Statement-based or row-based, or mixed? We’ve all seen this discussed at length so I’m not trying to rehash tired arguments. At a high level, the difference is simple: Statement based replication (SBR) replicates the SQL statements to the slave to be replayed Row based replication (RBR) replicates the actual rows changed to the slave to […]
As you may know, flushing in MySQL is an area of my interest, I wrote about it several times, i.e. http://www.mysqlperformanceblog.com/2011/09/18/disaster-mysql-5-5-flushing/ http://www.mysqlperformanceblog.com/2011/03/31/innodb-flushing-a-lot-of-memory-and-slow-disk/ http://www.mysqlperformanceblog.com/2011/01/03/mysql-5-5-8-in-search-of-stability/ In MySQL 5.6 there was implemented a new flushing logic, so I decided to check what do we have now.
We raised topic of problems with flushing in InnoDB several times, some links: InnoDB Flushing theory and solutions MySQL 5.5.8 in search of stability This was not often recurring problem so far, however in my recent experiments, I observe it in very simple sysbench workload on hardware which can be considered as typical nowadays.
In the first part of this article I have showed how I align IO, now I want to share results of the benchmark that I have been running to see how much benefit can we get from a proper IO alignment on a 4-disk RAID1+0 with 64k stripe element. I haven’t been running any benchmarks […]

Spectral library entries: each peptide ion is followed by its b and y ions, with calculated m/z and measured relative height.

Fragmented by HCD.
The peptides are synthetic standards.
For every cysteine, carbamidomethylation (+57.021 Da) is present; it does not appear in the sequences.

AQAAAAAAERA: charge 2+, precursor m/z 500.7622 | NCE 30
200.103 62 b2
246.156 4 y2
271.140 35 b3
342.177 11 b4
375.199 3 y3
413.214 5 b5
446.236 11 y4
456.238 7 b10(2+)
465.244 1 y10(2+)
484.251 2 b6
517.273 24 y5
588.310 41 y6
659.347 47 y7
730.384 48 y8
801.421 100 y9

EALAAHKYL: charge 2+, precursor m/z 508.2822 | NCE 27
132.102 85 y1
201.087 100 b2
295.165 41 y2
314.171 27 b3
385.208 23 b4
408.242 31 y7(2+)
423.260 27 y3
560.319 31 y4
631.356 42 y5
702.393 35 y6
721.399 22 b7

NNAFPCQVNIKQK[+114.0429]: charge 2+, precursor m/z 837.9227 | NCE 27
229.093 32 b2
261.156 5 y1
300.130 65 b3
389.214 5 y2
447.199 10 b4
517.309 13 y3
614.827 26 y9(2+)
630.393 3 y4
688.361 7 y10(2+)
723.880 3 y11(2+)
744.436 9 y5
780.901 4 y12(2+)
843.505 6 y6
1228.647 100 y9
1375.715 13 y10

I mentioned problems with InnoDB flushing in a previous post. Before getting to ideas on a solution, let’s define some terms and take a look into theory. The two most important parameters for InnoDB performance are innodb_buffer_pool_size and innodb_log_file_size. InnoDB works with data in memory, and all changes to data are performed in memory. In […]
You may have seen in the last couple of weekly news posts that Baron mentioned we are working on a new adaptive flushing algorithm in InnoDB. In fact, we already have three such algorithms in Percona Server (reflex, estimate, keep_average). Why do we need one more? Okay, first let me start by showing the current […]
As larger and larger amount of memory become common (512GB is something you can fit into relatively commodity server this day) many customers select to build their application so all or most of their database (frequently Innodb) fits into memory. If all tables fit in Innodb buffer pool the performance for reads will be quite […]
Quite commonly I get a question similar to this – “My Innodb Buffer Pool is already 90% full, should I be thinking about upgrading memory already?” This is a wrong way to put the question. Unless you have very small database (read as database which is less than innodb_buffer_pool_size) You will have all buffer pool […]
During last April’s Percona Live MySQL Conference and Expo, TokuDB celebrated it’s first full-year as an open source storage engine. I still remember reading the official announcement and the expectations it created one year ago. The premises were very interesting as it had the potential of helping MySQL manage “big data” in a way InnoDB just […]
ScaleArc recently hired Percona to perform various tests on its database traffic management product. This post is the outcome of the benchmarks carried out by Uday Sawant (ScaleArc) and myself. You can also download the report directly as a PDF here. The goal of these benchmarks is to identify the potential overhead of the ScaleArc […]